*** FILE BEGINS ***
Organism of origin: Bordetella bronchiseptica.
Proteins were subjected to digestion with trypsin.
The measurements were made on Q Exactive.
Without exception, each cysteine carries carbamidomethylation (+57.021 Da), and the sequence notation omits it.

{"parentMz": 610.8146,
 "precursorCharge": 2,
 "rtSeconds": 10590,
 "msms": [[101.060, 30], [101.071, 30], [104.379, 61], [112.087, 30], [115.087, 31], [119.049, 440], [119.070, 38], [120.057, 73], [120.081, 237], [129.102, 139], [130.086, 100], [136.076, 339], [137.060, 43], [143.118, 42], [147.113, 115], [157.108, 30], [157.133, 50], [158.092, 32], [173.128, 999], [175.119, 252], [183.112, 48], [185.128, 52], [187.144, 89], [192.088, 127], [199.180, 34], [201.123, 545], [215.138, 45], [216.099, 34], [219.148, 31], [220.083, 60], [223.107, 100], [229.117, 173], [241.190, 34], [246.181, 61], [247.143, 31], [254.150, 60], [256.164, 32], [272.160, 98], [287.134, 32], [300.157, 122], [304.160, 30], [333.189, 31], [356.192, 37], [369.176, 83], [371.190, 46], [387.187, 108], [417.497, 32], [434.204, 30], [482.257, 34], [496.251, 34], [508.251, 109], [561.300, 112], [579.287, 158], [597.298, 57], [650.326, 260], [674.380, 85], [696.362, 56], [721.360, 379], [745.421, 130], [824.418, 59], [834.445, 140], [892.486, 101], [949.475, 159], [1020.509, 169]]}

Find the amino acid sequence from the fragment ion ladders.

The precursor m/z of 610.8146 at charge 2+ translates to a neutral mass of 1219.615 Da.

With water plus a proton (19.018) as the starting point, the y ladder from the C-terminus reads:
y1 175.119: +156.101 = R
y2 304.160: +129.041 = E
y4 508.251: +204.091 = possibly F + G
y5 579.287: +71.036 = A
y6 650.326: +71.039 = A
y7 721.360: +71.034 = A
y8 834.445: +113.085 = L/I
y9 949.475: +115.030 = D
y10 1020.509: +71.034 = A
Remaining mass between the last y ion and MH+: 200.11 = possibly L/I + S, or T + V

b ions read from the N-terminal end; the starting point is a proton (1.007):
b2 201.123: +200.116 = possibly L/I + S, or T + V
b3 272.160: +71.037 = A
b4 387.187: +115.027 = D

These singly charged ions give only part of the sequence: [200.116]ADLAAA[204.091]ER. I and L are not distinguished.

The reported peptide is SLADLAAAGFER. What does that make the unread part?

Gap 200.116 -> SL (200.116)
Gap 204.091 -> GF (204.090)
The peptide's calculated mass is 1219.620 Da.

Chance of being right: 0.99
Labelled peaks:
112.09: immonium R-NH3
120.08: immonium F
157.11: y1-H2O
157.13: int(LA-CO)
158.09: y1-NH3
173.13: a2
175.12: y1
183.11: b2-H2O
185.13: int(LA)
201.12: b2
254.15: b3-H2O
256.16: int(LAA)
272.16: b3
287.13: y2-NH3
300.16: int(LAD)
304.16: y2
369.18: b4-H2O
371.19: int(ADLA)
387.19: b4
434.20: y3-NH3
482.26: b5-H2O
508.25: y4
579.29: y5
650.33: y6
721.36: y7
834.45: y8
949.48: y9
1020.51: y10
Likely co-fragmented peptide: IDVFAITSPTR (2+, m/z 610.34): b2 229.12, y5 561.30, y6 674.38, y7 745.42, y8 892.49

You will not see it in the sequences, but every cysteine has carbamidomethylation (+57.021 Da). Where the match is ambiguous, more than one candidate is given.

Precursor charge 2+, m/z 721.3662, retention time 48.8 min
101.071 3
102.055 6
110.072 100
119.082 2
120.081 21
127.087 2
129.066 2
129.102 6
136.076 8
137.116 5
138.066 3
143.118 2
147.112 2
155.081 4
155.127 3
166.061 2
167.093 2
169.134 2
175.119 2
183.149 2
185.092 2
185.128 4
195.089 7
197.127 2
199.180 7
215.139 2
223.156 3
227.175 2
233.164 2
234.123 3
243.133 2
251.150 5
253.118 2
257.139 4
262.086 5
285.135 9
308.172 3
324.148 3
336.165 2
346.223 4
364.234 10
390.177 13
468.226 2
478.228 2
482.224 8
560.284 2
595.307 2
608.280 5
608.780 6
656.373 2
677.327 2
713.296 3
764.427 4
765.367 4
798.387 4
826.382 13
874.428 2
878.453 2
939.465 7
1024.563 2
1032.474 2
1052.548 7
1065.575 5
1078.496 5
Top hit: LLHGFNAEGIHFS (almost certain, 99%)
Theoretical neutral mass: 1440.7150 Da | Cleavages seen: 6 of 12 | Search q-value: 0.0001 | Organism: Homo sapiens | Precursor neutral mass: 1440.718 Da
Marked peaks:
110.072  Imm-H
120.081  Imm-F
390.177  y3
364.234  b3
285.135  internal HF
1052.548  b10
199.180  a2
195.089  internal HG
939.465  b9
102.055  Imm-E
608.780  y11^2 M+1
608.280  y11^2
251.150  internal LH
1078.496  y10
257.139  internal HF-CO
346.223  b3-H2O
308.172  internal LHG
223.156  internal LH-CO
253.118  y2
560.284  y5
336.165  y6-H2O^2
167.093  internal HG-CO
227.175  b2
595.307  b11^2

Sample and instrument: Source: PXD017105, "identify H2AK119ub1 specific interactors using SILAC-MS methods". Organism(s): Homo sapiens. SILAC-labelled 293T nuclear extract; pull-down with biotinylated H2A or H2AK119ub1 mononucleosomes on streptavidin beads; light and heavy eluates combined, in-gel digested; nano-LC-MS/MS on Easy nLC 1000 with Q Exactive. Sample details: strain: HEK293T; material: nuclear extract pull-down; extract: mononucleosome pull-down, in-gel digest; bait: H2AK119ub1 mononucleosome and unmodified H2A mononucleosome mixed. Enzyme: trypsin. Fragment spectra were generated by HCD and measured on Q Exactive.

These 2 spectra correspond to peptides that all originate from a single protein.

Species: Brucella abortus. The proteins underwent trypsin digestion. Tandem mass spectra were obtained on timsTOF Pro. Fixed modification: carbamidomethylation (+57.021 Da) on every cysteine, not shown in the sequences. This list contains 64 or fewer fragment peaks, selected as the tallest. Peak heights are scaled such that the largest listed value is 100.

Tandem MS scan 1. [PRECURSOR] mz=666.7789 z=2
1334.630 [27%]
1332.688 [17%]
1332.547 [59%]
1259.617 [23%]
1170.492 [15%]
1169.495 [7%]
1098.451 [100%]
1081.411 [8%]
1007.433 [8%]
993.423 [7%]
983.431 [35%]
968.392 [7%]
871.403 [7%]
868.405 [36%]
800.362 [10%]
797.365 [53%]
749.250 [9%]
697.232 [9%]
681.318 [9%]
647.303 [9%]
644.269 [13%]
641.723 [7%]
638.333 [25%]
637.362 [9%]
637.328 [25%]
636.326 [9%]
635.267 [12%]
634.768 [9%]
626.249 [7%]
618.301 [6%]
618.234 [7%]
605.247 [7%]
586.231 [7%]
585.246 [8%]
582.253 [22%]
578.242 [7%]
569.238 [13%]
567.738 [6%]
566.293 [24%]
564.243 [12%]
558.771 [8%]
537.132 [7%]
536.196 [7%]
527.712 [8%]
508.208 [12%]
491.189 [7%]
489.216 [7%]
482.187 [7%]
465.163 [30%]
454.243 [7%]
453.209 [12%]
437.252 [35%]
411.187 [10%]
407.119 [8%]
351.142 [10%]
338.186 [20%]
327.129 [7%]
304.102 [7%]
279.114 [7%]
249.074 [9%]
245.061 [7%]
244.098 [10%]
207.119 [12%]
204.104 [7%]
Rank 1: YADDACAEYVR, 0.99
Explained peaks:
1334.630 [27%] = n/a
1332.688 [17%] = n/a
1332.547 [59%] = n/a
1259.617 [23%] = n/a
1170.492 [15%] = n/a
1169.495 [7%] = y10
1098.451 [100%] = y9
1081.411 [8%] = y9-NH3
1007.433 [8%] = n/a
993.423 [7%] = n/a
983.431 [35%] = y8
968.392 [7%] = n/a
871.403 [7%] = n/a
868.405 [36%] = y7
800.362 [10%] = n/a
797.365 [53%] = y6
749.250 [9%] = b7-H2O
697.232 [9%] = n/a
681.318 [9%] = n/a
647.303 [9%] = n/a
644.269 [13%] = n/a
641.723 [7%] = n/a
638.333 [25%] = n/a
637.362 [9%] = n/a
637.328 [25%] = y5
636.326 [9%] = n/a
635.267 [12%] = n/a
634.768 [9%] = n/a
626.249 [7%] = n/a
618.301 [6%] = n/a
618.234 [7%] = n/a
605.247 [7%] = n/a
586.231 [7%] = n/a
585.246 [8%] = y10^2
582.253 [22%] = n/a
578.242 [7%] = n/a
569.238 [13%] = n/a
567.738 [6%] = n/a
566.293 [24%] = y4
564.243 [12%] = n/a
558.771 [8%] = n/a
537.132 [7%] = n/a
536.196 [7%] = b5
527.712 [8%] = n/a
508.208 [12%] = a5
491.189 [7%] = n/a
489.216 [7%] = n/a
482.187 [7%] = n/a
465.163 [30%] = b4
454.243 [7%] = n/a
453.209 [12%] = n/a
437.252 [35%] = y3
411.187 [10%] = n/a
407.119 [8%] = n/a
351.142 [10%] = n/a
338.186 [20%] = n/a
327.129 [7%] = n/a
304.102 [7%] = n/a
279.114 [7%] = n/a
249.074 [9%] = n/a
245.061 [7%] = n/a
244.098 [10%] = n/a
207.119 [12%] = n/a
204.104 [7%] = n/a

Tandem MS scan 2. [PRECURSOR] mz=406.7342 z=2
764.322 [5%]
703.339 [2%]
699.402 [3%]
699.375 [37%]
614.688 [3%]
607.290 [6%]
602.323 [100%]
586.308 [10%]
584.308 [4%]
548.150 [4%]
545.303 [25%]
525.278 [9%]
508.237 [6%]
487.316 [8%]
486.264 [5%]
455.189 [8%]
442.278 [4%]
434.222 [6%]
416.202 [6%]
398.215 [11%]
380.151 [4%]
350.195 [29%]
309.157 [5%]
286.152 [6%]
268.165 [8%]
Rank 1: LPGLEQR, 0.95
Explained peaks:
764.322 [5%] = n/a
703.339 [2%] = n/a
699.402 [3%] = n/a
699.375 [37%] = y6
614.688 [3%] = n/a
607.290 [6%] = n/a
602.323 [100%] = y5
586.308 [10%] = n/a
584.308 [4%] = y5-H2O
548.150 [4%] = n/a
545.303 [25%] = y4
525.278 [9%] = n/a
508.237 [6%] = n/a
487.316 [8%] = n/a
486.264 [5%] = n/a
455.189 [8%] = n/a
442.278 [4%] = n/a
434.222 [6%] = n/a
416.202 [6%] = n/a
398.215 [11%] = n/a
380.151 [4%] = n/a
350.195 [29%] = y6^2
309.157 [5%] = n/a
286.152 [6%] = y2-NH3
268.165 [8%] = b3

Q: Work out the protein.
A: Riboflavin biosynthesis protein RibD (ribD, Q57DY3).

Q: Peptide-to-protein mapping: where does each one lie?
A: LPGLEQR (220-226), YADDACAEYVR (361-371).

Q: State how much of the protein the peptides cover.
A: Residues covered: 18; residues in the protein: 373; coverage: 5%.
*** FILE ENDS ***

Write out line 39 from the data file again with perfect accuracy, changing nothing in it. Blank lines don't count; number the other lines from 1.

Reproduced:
175.12: y1